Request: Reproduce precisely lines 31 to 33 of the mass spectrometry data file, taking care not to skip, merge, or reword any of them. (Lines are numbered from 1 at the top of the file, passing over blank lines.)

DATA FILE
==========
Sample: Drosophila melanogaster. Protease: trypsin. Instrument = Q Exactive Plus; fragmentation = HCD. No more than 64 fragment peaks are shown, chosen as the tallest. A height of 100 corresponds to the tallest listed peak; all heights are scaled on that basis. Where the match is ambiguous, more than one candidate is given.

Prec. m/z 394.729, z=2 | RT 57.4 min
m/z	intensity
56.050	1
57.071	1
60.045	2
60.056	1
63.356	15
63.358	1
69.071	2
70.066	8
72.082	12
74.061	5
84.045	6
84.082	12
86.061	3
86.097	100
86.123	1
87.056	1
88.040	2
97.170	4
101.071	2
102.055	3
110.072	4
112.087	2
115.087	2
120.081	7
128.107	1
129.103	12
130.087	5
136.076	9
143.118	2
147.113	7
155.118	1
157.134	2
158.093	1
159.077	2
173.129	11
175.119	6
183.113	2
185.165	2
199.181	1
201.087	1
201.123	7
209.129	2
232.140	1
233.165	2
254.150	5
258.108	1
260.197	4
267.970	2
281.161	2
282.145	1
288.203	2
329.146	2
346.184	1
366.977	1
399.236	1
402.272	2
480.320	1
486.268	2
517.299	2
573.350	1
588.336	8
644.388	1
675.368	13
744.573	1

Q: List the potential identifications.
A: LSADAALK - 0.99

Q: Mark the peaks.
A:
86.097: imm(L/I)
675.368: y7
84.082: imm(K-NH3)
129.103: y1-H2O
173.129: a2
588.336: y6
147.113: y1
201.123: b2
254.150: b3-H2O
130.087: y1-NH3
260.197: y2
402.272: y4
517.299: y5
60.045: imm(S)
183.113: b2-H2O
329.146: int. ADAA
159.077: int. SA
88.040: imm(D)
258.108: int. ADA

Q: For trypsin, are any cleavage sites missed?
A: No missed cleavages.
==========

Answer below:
136.076	9
143.118	2
147.113	7